Alzheimer's Tied to High Levels of Bad Cholesterol
Healthy levels of "good" and "bad" cholesterol aren't only important for staving off heart disease, but may also help prevent Alzheimer's by keeping a person's levels of amyloid plaque, a key marker of the disease, low, according to a new study led by researchers from the University of California, Davis.
"Our study shows that both higher levels of HDL - good - and lower levels of LDL - bad - cholesterol in the bloodstream are associated with lower levels of amyloid plaque deposits in the brain," said Bruce Reed, lead study author and associate director of the UC Davis Alzheimer's Disease Center.
That elevated cholesterol and an increased risk for Alzheimer's disease are linked is not itself news. Instead, the new study, published in the journal JAMA Neurology, is the first to link cholesterol to amyloid deposits in the brain of living humans.
The study included 74 participants age 70 and older, all of whom were recruited from stroke clinics, support groups, senior facilities and the Alzheimer's Disease Center in California. Three individuals suffered from mild dementia while 33 were considered cognitively normal. Thirty-eight had mild cognitive impairment.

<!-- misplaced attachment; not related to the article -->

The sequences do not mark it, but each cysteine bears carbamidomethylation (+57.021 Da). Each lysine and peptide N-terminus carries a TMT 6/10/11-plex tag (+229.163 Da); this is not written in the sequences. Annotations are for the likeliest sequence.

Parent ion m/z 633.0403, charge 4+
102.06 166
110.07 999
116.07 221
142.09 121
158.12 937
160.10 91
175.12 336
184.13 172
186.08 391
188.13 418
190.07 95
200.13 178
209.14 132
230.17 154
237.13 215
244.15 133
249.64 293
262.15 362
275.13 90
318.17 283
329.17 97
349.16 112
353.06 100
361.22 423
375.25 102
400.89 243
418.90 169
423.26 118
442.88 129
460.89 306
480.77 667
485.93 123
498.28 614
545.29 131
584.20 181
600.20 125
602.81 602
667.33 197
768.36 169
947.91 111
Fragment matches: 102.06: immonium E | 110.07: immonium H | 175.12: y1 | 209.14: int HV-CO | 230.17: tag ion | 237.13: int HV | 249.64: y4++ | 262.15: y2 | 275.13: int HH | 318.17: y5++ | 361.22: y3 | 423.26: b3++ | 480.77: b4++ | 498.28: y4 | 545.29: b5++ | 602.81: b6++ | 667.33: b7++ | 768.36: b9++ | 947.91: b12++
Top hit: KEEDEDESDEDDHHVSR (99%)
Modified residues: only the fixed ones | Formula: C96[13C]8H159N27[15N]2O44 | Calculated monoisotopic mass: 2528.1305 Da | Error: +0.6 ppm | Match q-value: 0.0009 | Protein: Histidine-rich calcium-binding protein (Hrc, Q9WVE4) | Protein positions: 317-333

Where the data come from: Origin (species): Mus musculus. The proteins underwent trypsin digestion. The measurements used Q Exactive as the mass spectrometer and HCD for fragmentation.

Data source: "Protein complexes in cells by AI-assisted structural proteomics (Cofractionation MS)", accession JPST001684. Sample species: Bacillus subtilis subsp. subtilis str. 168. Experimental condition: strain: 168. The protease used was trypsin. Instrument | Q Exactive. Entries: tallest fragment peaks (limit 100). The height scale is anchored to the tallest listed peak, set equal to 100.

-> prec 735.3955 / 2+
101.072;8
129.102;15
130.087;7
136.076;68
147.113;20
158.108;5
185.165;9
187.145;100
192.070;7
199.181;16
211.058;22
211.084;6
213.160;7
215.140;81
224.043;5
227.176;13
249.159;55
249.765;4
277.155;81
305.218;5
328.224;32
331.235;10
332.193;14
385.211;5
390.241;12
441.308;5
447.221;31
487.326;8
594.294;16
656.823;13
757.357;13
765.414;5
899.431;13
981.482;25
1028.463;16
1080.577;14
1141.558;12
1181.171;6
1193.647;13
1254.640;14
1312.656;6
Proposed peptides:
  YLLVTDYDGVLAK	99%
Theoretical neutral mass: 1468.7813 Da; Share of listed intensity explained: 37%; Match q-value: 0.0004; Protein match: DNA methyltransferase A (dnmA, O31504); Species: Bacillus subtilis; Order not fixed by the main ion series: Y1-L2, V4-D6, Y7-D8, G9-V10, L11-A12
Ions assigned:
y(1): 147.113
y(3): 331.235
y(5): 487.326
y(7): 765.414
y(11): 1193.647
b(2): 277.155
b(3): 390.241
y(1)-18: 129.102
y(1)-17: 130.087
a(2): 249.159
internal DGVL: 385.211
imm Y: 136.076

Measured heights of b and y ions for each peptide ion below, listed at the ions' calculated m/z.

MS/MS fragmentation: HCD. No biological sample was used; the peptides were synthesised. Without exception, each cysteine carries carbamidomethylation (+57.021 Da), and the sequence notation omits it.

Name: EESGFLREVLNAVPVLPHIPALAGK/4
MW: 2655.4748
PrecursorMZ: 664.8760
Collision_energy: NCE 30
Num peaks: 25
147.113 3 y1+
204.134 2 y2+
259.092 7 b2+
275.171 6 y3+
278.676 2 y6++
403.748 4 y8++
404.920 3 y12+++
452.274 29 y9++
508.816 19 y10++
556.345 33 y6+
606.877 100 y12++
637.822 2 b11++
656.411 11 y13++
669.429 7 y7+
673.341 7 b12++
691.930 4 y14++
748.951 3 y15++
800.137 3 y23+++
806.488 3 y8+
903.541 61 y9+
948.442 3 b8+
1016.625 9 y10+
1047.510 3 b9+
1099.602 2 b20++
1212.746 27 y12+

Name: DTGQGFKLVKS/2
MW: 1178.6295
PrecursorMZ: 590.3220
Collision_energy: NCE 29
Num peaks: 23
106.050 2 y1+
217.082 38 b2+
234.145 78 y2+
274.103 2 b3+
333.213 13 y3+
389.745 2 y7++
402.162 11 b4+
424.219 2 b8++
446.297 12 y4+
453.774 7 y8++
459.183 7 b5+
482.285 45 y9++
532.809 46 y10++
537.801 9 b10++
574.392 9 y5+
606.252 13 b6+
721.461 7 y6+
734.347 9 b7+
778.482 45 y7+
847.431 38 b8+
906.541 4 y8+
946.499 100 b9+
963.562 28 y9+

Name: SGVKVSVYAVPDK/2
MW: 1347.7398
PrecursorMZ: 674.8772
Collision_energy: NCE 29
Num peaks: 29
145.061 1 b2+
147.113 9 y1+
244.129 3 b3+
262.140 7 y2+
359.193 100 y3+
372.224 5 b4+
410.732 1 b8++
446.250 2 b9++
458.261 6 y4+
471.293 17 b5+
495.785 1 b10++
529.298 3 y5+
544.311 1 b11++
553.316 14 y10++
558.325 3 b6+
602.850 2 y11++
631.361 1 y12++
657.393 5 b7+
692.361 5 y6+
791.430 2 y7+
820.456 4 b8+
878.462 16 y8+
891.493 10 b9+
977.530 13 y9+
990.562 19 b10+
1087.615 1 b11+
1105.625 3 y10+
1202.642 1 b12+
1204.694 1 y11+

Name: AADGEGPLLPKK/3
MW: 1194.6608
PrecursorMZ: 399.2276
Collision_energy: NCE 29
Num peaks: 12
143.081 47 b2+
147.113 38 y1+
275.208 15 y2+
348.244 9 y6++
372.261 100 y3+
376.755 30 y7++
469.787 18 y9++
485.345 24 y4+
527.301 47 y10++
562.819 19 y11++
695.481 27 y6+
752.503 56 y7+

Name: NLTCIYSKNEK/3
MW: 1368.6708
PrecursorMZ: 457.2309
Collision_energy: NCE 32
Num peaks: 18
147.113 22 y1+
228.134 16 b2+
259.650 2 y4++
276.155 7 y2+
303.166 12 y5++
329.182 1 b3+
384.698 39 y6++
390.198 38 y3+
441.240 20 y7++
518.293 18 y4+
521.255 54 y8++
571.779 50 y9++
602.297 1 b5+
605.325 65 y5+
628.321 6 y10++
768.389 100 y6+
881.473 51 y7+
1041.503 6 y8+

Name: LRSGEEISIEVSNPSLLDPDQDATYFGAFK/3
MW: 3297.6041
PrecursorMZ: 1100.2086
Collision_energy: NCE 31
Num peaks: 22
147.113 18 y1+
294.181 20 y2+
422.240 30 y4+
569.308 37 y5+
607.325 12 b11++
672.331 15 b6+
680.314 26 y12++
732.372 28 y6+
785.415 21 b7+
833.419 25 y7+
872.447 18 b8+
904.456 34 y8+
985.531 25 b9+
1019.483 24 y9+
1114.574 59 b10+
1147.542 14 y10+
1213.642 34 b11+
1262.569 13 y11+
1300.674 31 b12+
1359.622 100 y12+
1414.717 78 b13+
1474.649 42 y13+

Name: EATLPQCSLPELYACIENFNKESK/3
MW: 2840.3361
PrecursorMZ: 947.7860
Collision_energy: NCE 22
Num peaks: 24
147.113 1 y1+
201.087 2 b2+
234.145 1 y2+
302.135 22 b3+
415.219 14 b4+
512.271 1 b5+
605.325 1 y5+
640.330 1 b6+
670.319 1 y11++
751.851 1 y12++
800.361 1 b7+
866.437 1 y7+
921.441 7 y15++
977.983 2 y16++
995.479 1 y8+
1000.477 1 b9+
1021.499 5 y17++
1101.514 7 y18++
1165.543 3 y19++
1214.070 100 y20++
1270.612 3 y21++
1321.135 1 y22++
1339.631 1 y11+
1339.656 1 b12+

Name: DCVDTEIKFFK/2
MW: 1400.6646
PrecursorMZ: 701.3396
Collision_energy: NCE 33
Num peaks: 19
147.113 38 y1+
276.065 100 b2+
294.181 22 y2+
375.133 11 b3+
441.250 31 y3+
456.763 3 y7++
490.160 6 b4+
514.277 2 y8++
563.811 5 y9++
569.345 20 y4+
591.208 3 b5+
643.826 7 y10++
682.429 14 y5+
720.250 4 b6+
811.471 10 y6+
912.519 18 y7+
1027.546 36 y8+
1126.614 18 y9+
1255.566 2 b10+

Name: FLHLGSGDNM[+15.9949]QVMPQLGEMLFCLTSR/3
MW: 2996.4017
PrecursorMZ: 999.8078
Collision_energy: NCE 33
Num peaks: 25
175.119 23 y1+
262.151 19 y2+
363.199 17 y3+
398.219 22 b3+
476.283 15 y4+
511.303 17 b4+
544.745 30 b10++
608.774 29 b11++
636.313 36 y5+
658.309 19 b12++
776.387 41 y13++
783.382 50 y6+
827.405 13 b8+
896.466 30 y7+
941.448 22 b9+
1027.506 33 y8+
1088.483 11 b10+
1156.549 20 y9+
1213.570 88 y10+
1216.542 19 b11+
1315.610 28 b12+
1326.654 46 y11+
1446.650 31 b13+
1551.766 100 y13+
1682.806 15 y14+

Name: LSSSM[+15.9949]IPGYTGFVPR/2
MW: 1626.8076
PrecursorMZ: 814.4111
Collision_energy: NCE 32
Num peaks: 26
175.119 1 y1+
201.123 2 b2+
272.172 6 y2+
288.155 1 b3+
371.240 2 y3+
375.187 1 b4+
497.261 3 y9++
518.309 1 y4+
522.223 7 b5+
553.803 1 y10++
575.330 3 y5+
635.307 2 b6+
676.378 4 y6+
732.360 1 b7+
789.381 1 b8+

Amyloid levels were determined using a tracer that binds with amyloid plaques. The participants' brains were then imaged using PET scans, with higher fasting levels of LDL and lower levels of HDL both associated with greater brain amyloid.
"Unhealthy patterns of cholesterol could be directly causing the higher levels of amyloid known to contribute to Alzheimer's, in the same way that such patterns promote heart disease," Reed explained.
According to Charles DeCarli, co-author of the study and director of the Alzheimer's Disease Center, the paper should serve as an alarm to the millions of Americans with high cholesterol.
"If you have an LDL above 100 or an HDL that is less than 40, even if you're taking a statin drug, you want to make sure that you are getting those numbers into alignment," DeCarli said. "You have to get the HDL up and the LDL down."
The Centers for Disease Control and Prevention estimates that some 71 million - or one in three - adults living in the United States have high LDL cholesterol, and that less than half receive treatment for it.